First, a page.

In Microsoft SQL Server (2014) it is possible to choose between a case insensitive and case sensitive collation.

My reason for using a case-sensitive collation would be to make "test" = "TEST" return false.

Yet, what I would like to preserve is that when a table "TEST" exists, writing a query like select * from test; would still work. When the database has a case-sensitive collation it doesn't, because I would need to write it like select * from TEST;

Is there a way to set "object collation" and "string collation" separably?

up vote 5 down vote accepted

Mostly "yes", depending on how "automagic" you want everything to work.

First: Database identifier Collation (i.e. object names, column names, index names, etc) is taken from the Database's default Collation. That will determine the Collation of columns such as sys.objects.name, etc. So to do this, you can create or alter the Database to have a case-Insensitive Collation, such as Latin1_General_100_CI_AS_SC. This will allow you to have a table TEST that will be valid in queries such as select * from test;.

Server-scoped identifier Collation (e.g. Database names) is handled by the Instance's default Collation.

Second: If a Database's default Collation is case-Insensitive, then expressions that are entirely string literals and/or variables and/or output-parameters and/or UDF return values will be treated as case-Insensitive. For these expressions you would need to override that default behavior, per expression, using the COLLATE clause.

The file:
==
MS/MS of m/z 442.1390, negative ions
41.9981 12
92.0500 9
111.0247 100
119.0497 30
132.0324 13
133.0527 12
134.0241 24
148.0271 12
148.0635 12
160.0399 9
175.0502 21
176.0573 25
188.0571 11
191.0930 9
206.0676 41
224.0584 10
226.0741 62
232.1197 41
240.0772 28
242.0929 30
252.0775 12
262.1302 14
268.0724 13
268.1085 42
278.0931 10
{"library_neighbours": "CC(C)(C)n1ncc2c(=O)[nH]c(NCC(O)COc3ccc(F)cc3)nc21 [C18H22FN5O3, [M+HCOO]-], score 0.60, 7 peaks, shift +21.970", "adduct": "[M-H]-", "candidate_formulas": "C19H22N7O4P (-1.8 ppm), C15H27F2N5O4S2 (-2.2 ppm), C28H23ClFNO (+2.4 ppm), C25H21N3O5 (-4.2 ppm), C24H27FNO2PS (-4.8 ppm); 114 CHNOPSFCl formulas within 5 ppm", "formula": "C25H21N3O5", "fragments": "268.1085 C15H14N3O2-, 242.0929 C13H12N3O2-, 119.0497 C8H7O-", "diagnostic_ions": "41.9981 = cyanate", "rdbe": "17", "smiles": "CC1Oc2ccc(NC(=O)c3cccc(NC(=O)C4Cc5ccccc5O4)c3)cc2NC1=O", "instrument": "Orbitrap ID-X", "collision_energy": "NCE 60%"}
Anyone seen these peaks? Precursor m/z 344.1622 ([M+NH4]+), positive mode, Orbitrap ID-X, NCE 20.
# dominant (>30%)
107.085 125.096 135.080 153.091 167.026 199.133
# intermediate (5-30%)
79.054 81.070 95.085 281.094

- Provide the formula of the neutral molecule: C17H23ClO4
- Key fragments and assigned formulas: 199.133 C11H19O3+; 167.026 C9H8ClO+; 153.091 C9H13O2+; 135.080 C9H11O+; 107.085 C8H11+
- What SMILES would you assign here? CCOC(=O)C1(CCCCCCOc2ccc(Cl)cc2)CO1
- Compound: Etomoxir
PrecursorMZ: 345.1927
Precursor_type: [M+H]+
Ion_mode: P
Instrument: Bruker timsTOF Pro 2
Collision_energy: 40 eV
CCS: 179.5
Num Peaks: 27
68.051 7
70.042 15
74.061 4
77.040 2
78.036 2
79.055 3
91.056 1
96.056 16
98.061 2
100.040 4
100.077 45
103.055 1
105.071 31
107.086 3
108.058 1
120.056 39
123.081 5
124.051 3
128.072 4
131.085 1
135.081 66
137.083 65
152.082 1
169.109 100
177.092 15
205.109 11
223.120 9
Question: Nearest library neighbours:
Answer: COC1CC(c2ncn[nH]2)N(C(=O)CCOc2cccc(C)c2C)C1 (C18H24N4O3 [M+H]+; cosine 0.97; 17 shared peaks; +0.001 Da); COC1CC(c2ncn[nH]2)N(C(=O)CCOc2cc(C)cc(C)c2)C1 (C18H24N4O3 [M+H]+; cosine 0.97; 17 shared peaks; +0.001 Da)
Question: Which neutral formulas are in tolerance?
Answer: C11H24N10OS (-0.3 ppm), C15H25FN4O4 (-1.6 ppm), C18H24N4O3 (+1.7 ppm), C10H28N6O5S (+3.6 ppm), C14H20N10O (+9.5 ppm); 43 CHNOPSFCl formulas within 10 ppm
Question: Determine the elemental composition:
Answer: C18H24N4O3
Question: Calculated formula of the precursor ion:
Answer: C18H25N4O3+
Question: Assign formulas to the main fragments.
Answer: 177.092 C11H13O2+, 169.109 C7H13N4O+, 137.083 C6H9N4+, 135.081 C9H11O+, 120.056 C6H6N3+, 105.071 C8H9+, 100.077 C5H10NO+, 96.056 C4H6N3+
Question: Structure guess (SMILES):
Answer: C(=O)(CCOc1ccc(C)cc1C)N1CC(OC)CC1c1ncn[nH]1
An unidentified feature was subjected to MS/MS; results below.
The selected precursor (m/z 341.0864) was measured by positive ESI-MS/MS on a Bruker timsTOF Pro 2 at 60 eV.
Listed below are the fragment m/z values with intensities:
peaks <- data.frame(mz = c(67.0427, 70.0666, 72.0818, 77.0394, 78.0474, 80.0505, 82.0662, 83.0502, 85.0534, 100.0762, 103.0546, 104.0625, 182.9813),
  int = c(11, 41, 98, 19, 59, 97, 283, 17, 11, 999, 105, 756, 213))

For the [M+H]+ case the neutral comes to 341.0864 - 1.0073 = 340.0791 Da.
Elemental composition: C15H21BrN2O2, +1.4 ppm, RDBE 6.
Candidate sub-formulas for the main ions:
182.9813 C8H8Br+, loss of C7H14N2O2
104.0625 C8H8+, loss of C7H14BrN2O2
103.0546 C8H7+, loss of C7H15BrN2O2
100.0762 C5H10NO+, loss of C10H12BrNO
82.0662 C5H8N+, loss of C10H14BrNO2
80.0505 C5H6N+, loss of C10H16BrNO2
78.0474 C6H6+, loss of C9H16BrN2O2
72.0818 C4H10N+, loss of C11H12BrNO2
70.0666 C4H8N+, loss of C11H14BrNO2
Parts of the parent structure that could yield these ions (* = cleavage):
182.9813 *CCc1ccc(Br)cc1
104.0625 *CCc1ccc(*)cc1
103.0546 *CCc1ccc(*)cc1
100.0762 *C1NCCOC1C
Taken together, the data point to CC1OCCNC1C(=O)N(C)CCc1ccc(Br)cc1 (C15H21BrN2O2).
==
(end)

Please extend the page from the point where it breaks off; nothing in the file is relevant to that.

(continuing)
For example:

/* take database default collation behavior */
IF ('test' = 'TEST')
BEGIN
  PRINT 'Case-Insensitive';
END;
ELSE
BEGIN
  PRINT 'Case-Sensitive';
END;
-- ? result depends on the default collation of the "current" database ?


/* force case-sensitive */
IF ('test' = 'TEST' COLLATE Latin1_General_100_CS_AS_SC)
BEGIN
  PRINT 'Case-Insensitive';
END;
ELSE
BEGIN
  PRINT 'Case-Sensitive';
END;
-- Case-Sensitive


/* force case-insensitive */
IF ('test' = 'TEST' COLLATE Latin1_General_100_CI_AS_SC)
BEGIN
  PRINT 'Case-Insensitive';
END;
ELSE
BEGIN
  PRINT 'Case-Sensitive';
END;
-- Case-Insensitive

Expressions between string columns and either string literals or variables will use the Collation of the string column, and if the Collation for the column is case-sensitive, then the expression will be evaluated as case-sensitive without needing to use the COLLATE clause.

By default, newly created columns that do not specify the COLLATE clause will inherit the Database's default Collation. In this case, you will need to specify something like COLLATE Latin1_General_100_CS_AS_KS_WS_SC for all VARCHAR / NVARCHAR columns that you want to be sensitive across all 4 categories (plus support Supplementary Characters).

PLEASE NOTE: Be very cautious about using a binary Collation (i.e. Latin1_General_100_BIN2) to get an accent/case/kana/width sensitive Collation; binary Collations are not truly case-sensitive.

  • 1
    When asking for a hand on StackExchange, you tend to get a whole arm :) Thanks for the in depth answer! – Wouter Oct 25 '16 at 7:45
  • Could you explain why binary collations are not "truly" case-sensitive? – kyooryu Jul 13 '17 at 11:54
  • @kyooryu Yes, I can :-). I now have a blog post devoted to that question: No, Binary Collations are not Case-Sensitive. Enjoy! – Solomon Rutzky Aug 3 '17 at 13:59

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